Ask them to pray for God to take care of the situation in his timing and wisdom (versus your timing). Ask them to help you take the High Road and demonstrate the classy and uncommon response of kindness at every turn. Ask them to help you establish healthy boundaries, work on forgiveness and become a beacon of love and light in the face of adversity.
Rising from the Gook.
Let’s move on from the negative gook. This message is a call for us all to take the Road Less Traveled: The Parental High Road. What if you did the unpredictable, uncommonly demonstrated thing? What if you never said a negative thing about Ugly Daddy online or offline (except in the safety of your therapist’s office)? In fact, what would happen if you look for moments to praise all that is good about Ugly Daddy while refusing to entertain invitations to gossip and complain? The results would be stunning. Amazing. And I dare say, something your Higher Power would bless.
But what if Ugly Daddy is crossing the line and you or the kids need protection? Resist the low road and take care of business. Deal with it factually. Dump the drama and the gossip. Go straight to a source who can do something about it (like an attorney or a judge).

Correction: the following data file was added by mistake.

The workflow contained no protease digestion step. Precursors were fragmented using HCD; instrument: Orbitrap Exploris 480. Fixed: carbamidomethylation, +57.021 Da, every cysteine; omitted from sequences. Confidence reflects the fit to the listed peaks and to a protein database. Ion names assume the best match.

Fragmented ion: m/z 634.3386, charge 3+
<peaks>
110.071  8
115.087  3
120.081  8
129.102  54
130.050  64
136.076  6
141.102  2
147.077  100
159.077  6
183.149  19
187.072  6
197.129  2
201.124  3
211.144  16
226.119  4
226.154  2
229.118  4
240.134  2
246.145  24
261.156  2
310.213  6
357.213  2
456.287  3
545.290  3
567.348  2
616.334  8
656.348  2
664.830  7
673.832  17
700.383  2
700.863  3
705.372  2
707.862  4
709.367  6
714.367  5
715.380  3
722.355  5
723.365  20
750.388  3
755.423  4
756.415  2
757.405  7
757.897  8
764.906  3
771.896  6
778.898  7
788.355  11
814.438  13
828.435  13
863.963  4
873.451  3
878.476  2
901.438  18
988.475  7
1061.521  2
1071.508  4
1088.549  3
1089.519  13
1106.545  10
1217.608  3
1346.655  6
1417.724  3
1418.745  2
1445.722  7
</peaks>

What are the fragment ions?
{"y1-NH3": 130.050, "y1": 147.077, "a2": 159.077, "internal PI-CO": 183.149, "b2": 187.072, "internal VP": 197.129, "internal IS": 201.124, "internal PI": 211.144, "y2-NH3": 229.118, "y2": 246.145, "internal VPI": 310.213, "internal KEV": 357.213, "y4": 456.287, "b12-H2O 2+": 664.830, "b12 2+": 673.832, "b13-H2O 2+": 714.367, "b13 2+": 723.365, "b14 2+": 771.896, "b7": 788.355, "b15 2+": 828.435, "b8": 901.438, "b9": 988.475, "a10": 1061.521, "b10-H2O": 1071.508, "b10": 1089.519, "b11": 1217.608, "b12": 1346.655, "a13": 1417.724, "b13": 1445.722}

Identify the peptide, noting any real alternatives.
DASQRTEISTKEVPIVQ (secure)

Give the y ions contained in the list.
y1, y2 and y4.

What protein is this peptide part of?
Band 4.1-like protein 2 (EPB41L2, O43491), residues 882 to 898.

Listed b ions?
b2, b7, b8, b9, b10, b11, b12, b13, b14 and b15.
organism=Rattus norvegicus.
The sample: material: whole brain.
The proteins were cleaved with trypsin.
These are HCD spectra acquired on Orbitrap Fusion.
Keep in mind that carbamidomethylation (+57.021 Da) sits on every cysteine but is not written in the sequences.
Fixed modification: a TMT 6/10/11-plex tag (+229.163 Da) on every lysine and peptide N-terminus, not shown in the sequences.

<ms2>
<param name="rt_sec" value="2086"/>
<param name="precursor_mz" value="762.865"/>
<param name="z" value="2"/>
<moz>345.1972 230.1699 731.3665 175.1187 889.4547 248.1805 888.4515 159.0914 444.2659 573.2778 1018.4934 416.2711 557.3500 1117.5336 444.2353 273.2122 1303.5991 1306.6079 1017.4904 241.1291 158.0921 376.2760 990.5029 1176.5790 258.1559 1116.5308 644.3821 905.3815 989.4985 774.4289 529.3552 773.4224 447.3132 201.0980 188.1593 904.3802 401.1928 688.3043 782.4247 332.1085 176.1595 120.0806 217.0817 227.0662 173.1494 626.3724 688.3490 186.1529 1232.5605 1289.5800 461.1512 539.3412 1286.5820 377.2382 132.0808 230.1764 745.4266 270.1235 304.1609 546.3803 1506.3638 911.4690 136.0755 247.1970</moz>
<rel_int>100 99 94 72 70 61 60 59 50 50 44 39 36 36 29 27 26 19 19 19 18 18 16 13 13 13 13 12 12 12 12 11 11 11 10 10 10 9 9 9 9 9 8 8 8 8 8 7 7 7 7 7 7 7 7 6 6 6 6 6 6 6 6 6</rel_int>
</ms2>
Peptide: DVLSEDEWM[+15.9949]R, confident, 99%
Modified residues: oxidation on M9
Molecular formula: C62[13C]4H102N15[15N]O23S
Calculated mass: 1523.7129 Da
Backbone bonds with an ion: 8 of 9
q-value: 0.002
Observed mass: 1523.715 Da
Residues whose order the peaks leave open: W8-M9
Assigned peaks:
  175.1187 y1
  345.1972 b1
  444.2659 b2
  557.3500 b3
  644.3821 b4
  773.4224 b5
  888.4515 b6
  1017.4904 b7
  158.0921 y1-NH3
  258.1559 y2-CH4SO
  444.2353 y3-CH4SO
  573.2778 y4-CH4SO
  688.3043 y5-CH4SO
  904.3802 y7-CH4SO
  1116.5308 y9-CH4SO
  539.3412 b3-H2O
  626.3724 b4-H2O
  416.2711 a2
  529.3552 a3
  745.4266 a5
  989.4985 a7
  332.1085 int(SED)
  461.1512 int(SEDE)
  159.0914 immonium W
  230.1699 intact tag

And do it matter-of-factly, presenting just the facts: “The problem is X; the damage is Y; the solution is Z.” Oh what a relief to leave all the energy-sucking drama out of it! Oh, what a gift it is to your children to shield them from the gook and let them be kids! And oh, how happy the online community will be to not be sucked into the gook!
How Social Media Friends Can Support the No-Gook Initiative.
Don’t have children? I’ll bet you know someone who does, and if they’re separated from their kids’ other parent and have a rocky relationship, do them a big favor and share this info.
What to do when a troubled friend starts Parental Bashing on social media? No need to “unfriend” them. How about refraining from a response, or giving them a call to say “I saw online that you’re having a hard time – may I pray for you? How about coffee sometime, looks like you could use a friend.”
But by all means, be bold and let the gook stop with you. It could positively shape a child’s future, and that’s a “share” worth sending.